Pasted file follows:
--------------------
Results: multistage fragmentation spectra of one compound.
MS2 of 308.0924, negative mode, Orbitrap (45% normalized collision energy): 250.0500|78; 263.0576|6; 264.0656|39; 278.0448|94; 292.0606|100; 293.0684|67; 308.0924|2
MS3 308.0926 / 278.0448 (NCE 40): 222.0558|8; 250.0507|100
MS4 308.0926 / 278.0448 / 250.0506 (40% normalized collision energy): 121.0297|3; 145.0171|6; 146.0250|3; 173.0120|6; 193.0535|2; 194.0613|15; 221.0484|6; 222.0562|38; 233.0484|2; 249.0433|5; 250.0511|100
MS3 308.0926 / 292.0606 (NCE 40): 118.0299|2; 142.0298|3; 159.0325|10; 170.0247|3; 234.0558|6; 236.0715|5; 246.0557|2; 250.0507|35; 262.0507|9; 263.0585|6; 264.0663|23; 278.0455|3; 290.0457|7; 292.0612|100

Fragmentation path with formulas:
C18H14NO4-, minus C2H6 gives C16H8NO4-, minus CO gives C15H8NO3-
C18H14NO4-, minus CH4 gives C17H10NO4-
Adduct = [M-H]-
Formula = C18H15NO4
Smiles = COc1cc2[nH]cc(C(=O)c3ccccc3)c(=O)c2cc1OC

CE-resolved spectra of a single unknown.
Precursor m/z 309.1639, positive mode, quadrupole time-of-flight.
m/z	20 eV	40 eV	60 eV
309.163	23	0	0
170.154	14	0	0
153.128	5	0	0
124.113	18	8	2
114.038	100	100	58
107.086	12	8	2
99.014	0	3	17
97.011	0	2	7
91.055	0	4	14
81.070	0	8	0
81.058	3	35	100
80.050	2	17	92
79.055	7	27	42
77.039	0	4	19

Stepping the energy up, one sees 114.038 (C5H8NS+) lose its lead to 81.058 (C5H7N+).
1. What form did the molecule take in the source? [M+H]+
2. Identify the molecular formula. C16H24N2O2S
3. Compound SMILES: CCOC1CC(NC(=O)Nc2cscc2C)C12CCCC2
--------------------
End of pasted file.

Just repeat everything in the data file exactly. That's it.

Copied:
Results: multistage fragmentation spectra of one compound.
MS2 of 308.0924, negative mode, Orbitrap (45% normalized collision energy): 250.0500|78; 263.0576|6; 264.0656|39; 278.0448|94; 292.0606|100; 293.0684|67; 308.0924|2
MS3 308.0926 / 278.0448 (NCE 40): 222.0558|8; 250.0507|100
MS4 308.0926 / 278.0448 / 250.0506 (40% normalized collision energy): 121.0297|3; 145.0171|6; 146.0250|3; 173.0120|6; 193.0535|2; 194.0613|15; 221.0484|6; 222.0562|38; 233.0484|2; 249.0433|5; 250.0511|100
MS3 308.0926 / 292.0606 (NCE 40): 118.0299|2; 142.0298|3; 159.0325|10; 170.0247|3; 234.0558|6; 236.0715|5; 246.0557|2; 250.0507|35; 262.0507|9; 263.0585|6; 264.0663|23; 278.0455|3; 290.0457|7; 292.0612|100

Fragmentation path with formulas:
C18H14NO4-, minus C2H6 gives C16H8NO4-, minus CO gives C15H8NO3-
C18H14NO4-, minus CH4 gives C17H10NO4-
Adduct = [M-H]-
Formula = C18H15NO4
Smiles = COc1cc2[nH]cc(C(=O)c3ccccc3)c(=O)c2cc1OC

CE-resolved spectra of a single unknown.
Precursor m/z 309.1639, positive mode, quadrupole time-of-flight.
m/z	20 eV	40 eV	60 eV
309.163	23	0	0
170.154	14	0	0
153.128	5	0	0
124.113	18	8	2
114.038	100	100	58
107.086	12	8	2
99.014	0	3	17
97.011	0	2	7
91.055	0	4	14
81.070	0	8	0
81.058	3	35	100
80.050	2	17	92
79.055	7	27	42
77.039	0	4	19

Stepping the energy up, one sees 114.038 (C5H8NS+) lose its lead to 81.058 (C5H7N+).
1. What form did the molecule take in the source? [M+H]+
2. Identify the molecular formula. C16H24N2O2S
3. Compound SMILES: CCOC1CC(NC(=O)Nc2cscc2C)C12CCCC2